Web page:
From 1953 to 1963, Malawi, Zambia and Zimbabwe were one country. Except for someone who has a real problem in their heads, even now that they are separate sovereigns, in fact their people are one. President Kenneth Kaunda’s mother and father hailed from Malawi.
Guest column: Michelo Hansungule
In 1965, President Emmerson Mnangagwa was deported to Zambia by the then Rhodesian regime following his conviction on treason charges. Mnangagwa and his colleagues, some of whom were executed were convicted of, inter alia, sabotaging rail lines. He himself was spared the maximum penalty due to his young age at the time. He lived in Chief Shakumbila in Mumbwa.
In fact, Joshua Nkomo, Robert Mugabe, Sam Nujoma of Namibia and many other freedom fighters as well as ordinary people from the then Rhodesia, Namibia, Angola, Mozambique and Malawi during the brutal dictatorship of Kamuzu Banda for years sheltered in Zambia.
So what is the problem with MDC Alliance principal Tendai Biti fleeing to Zambia when he has problems in Zimbabwe? Independent media had reported that security forces in Zimbabwe had surrounded his elderly mother’s house, a poor woman who is not a politician.
Same sources reported that Biti had escaped abduction by unknown people outside his law firm and later that live bullets had been fired at his car, all this after his statement in which he suggested that opposition leader Nelson Chamisa may have won this year’s disputed presidential elections.
The decision by Zambian authorities to handover Biti to Zimbabwean authorities after he had crossed into Zambian soil and in the face of a Zambian High Court order prohibiting this deportation is a clear affront to the Zambian Constitution which guarantees the independence of the judiciary.
Even in the most barbaric states, a civil servant cannot overrule a judge, it is simply not possible. But here it is in Zambia. Judge Yangayilo’s order staying the deportation of Biti was overruled by an immigration officer.
Yet, Zambia has had clear jurisprudence stretching to the days of the one-party State forbidding the Executive from deporting foreign nationals whose matters were pending before courts.
Many Zambians wondered why Biti’s deportation provoked such widespread anger and immediate response not only from Western countries including the US State Department, but from the United Nations as well? A friend had asked me how important Biti was to lead to this international outrage? Another colleague wondered whether Zambia did not act within its sovereign right in deporting Biti?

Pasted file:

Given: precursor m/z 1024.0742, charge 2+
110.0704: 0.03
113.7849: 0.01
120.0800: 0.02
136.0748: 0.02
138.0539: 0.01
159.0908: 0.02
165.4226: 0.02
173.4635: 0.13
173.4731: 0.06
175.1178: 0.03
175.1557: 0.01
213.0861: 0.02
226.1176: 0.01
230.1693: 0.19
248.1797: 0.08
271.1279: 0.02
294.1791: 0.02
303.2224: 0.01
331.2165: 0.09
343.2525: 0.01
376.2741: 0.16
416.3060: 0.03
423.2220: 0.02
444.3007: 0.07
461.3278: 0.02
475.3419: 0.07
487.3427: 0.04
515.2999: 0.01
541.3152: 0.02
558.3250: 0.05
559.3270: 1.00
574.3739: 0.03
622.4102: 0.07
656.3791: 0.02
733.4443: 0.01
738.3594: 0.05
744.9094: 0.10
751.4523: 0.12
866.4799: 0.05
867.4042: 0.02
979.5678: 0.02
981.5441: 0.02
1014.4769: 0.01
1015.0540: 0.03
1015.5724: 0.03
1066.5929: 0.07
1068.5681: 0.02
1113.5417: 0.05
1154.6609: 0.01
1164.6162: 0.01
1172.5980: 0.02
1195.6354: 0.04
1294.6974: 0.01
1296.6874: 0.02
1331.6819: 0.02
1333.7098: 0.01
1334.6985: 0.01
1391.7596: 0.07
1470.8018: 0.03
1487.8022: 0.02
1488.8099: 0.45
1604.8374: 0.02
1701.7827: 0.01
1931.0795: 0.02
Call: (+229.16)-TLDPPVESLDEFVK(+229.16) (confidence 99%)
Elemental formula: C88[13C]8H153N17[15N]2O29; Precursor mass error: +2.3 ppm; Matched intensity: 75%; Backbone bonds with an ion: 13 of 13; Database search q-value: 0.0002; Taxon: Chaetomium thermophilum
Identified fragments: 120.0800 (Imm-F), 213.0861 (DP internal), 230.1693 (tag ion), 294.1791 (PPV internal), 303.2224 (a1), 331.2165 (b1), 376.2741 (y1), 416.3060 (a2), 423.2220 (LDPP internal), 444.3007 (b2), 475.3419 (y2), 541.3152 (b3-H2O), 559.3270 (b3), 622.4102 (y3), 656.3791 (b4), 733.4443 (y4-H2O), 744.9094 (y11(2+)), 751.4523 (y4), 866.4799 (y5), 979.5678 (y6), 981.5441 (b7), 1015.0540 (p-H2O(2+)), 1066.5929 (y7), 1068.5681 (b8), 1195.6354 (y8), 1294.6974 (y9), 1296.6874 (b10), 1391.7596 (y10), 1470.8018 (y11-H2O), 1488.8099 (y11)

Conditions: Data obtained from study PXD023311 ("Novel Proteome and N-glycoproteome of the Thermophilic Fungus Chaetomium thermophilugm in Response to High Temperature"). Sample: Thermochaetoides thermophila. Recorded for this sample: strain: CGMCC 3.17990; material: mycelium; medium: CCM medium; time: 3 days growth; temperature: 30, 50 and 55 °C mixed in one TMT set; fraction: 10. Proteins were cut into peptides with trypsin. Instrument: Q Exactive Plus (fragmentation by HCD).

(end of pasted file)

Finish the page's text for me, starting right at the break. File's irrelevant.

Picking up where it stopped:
Zambia Foreign Affairs and Information minister were reported to have said Biti had to be returned back to his country because he did not meet the minimum conditions for grant of asylum.
On the other hand, Zambian sources suggested that Biti had to be sent back in order for Zambia not to worsen the already bad political situation post the harmonised elections and in particular the stand-off that followed the declaration of President Mnangagwa as winner of the presidential election.
As usual, Zambian authorities do not understand the applicable asylum laws. In basic international law, there is a distinction between immigration law and asylum law. The two are not the same and must not be confused for the other. In the Biti case, authorities invoked the immigration law yet Biti’s case did not fall under immigration law.
Biti was seeking political asylum which is a human right. A human right stands on a higher pedestal than other standards. A human right is a binding obligation on the part of the State, the duty bearer. It cannot be defeated by an abuse or even if properly exercised, immigration power of a civil servant.
Unlike Zimbabwe, Zambia ratified the UN Convention against Torture on October 7, 1998. Article 3 of the convention provides for the principle of non-refoulement according to which State parties or states like Zambia that ratify this treaty are forbidden from turning back any foreign national who crosses the border in search of asylum.
With this clear position of international law, why did President Edgar Lungu still deport Biti, risking all the international condemnation which followed? Of course, the first answer is simply because as indicated authorities don’t understand international law and its applicability on Zambia. Even with international law which Zambia has voluntarily acceded to, it is typical to find so-called authorities still citing sovereignty not realising that by signing the treaty, they have effectively signed it away.
But the main reason is political. Biti and other members of opposition in Zimbabwe had visited Hakainde Hichilema, Edgar Lungu’s nemesis, in the wake of his imprisonment in 2017 on trumped up charges of treason later withdrawn in humiliation.
Not only did Biti and his colleagues visit Hichilema to convalescence with him, but Biti himself made statements bitterly criticising Lungu’s decision to arrest Hichilema on trumped up charges, but describing the Zambian legal system as dead as the Zimbabwean.
Despite the expensive efforts to paint Lungu with the colour of a saint, in fact he is a vengeful man who believes in revenge. Biti is paying for being opposition member in his country and for exercising his fundamental right to freedom of expression on the Zambian soil.
This article is reproduced from the Zambia Watchdog.